All these go to show that India has a great genius for voluntary action and voluntary institution building and State that is anything but overcentralised or oppressive.  Throughout history the voluntary organisation survived.  With the arrival of Swami Vivekananda and Mahatma Gandhi new life was breathed into our old channels.  Individuals, institutions and freedom and creativity can blossom if only Indians start creating social models of voluntary organisations in greater number covering a wider variety of activities.

The Founder of Vivekananda Kendra and the spirit behind the Vivekananda Rock Memorial, Man. Eknath Ranade’s ideas of organisation building are beautifully summarised in his unique book, ‘Sadhana of Service.’  Eknathji himself being a master organiser, the book is of great practical worth.

“For a volunteer to serve the society in a selfless spirit, the motivation can spring from his patriotic, spiritual or social urge.  What is vital is that it should be a positive urge and not a negative escapist’s route from his failures in his life.  The spiritual desire in life can be a sublimation of the worldly desires of the worker.  A life with a purpose, a mission, and a sense of values becomes a disciplined life.  A systematic arrangement of habits and routines mark such a person.  He should realise that the organisation is not opposed to his personal freedom.”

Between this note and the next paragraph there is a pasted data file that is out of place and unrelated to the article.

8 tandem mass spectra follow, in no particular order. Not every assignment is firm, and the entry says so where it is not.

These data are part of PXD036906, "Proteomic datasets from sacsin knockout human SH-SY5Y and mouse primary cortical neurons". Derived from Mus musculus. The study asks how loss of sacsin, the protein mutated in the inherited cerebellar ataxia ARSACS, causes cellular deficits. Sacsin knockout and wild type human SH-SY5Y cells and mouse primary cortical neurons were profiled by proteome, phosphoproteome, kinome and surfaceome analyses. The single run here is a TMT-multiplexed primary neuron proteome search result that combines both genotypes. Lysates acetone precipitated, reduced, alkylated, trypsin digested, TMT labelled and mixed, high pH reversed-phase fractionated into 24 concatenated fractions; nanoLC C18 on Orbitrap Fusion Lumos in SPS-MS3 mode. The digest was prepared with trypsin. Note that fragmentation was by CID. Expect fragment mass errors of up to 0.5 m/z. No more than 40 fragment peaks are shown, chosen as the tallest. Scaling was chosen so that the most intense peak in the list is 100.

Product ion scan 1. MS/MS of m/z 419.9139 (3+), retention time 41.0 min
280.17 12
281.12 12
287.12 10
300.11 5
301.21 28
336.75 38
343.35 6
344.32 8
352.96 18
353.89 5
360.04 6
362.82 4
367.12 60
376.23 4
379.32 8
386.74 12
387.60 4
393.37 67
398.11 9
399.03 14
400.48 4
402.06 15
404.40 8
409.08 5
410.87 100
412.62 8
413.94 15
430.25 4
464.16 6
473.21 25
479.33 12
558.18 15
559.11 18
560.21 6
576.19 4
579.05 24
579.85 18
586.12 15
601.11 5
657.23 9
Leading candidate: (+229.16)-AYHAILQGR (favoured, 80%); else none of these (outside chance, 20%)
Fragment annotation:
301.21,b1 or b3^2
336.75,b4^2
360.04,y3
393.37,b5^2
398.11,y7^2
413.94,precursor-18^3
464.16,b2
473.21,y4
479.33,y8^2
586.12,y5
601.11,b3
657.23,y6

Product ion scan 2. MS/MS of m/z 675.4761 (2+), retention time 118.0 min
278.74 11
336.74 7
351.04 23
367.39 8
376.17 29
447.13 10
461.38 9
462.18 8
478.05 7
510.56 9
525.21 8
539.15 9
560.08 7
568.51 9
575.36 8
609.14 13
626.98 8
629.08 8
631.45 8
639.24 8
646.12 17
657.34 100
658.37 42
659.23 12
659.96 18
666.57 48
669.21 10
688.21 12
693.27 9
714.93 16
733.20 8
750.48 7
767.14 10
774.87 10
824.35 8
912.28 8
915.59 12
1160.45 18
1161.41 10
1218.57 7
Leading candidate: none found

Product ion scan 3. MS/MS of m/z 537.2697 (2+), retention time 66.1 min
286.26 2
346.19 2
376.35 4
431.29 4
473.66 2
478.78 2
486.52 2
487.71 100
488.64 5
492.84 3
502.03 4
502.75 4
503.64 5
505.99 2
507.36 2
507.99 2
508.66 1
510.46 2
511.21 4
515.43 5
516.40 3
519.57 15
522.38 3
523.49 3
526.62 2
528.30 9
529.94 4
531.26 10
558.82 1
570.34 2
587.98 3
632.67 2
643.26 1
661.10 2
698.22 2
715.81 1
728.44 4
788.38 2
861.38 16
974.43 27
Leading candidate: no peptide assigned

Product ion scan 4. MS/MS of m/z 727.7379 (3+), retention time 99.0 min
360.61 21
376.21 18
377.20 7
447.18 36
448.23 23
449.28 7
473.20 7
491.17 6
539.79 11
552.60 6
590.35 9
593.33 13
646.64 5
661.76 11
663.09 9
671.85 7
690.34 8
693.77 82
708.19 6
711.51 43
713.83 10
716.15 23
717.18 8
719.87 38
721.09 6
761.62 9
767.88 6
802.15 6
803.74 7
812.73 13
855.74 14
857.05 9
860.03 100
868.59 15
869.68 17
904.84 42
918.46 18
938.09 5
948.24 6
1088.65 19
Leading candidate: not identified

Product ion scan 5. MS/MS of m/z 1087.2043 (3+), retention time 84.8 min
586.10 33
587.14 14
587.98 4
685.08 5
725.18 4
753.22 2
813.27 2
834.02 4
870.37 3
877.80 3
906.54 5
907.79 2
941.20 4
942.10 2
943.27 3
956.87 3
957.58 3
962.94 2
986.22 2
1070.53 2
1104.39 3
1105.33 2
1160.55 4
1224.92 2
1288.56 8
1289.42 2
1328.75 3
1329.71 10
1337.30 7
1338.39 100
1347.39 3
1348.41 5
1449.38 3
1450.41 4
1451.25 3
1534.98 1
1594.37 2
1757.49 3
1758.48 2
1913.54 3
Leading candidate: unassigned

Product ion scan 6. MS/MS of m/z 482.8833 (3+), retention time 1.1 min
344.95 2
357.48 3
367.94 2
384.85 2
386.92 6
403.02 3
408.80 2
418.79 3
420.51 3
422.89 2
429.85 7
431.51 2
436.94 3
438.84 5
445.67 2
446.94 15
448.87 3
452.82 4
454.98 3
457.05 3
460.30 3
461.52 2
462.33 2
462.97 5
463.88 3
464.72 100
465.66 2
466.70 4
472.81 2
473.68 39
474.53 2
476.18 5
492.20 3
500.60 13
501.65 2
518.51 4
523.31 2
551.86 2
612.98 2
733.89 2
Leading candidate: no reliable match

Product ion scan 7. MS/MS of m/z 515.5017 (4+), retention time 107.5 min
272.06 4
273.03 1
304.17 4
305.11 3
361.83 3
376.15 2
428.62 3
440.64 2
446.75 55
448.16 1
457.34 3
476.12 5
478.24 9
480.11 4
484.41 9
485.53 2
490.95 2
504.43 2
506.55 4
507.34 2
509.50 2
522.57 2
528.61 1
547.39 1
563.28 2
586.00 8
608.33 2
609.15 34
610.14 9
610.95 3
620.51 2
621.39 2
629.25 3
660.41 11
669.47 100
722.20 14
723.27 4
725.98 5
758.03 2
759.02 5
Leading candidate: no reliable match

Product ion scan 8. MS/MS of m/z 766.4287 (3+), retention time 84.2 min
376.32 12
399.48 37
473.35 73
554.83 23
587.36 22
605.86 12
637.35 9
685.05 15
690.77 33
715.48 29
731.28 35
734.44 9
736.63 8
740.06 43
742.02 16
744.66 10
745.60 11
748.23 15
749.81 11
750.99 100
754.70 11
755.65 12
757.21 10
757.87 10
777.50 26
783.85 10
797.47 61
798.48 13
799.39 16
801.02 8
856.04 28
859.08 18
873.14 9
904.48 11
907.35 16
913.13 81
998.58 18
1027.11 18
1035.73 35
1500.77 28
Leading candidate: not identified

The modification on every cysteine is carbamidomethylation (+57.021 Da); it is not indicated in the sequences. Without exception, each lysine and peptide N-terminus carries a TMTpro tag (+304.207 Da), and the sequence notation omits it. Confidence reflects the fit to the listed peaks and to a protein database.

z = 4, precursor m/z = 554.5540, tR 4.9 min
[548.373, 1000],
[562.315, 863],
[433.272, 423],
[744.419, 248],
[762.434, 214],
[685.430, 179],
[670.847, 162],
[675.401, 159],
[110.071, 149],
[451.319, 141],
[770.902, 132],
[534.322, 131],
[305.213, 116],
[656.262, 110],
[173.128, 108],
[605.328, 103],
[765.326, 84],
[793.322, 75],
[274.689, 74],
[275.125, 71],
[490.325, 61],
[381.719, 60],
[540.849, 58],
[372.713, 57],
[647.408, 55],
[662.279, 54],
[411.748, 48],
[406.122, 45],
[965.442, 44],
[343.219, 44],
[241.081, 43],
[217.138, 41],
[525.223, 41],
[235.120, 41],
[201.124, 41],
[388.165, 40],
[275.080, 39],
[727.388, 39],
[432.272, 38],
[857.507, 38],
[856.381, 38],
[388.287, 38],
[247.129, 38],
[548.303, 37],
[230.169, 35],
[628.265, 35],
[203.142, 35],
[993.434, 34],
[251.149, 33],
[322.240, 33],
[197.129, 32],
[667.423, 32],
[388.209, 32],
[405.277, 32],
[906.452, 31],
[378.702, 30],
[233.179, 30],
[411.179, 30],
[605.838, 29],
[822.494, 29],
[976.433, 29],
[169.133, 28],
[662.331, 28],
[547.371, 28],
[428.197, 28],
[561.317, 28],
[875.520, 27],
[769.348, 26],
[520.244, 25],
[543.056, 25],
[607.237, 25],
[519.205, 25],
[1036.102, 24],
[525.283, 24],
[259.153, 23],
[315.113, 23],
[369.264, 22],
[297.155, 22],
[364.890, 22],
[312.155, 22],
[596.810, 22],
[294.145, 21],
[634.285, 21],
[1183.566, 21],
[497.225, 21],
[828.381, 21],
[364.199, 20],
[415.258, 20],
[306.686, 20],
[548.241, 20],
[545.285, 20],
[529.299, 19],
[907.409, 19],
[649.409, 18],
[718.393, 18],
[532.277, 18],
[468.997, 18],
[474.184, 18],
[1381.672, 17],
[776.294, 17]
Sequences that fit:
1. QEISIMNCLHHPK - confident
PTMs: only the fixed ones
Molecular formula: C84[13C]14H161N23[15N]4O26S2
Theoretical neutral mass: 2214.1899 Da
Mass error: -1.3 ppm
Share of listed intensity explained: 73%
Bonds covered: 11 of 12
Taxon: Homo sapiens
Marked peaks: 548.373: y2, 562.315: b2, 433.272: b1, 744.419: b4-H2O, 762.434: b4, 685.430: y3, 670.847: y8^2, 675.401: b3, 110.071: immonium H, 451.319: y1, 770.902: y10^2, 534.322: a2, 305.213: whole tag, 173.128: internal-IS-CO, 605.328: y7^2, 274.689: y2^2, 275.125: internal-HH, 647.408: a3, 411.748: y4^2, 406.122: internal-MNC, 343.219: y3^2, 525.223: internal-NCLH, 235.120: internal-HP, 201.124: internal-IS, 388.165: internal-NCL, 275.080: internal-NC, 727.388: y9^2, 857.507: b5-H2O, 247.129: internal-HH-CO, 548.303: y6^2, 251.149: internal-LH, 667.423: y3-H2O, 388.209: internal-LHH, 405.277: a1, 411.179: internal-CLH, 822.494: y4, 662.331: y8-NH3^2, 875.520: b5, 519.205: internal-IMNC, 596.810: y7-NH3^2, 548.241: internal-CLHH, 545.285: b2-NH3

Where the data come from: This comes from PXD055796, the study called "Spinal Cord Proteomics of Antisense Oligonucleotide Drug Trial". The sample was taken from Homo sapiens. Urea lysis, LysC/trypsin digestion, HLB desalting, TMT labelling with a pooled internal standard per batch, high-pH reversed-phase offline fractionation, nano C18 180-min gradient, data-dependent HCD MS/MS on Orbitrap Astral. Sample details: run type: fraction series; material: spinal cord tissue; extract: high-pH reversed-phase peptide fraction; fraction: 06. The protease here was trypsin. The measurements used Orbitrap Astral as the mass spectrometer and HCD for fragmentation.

Eknathji described a cadre-based organisation as an association of like-minded persons - for ideology is thicker than blood.  Here, work continues irrespective of any individual; even when a worker falls on the way, work continues.  Quoting from the Gita, Eknathji eloquently describes the qualities of an ideal volunteer, a sattvic karta, and cautions the worker about the pitfalls and traps on the road.

Adjustments with co-workers, obedience to the organisation, tolerance and love and finally self-motivation mark the inspired worker.  Simplicity and caution, discretion and lokasangraha are his ingrained traits.

An ideal voluntary organisation should have a well-defined motto or goal.  Selfless volunteers should translate the pious motto into concrete, socially useful action.  There should be regular public contact and there should be a broad-based financial support from the people.  A worker has to be selected and trained properly.  Proper reporting, feed-back, supervision and regular refresher training are all important to keep the worker linked organically to the central organisation.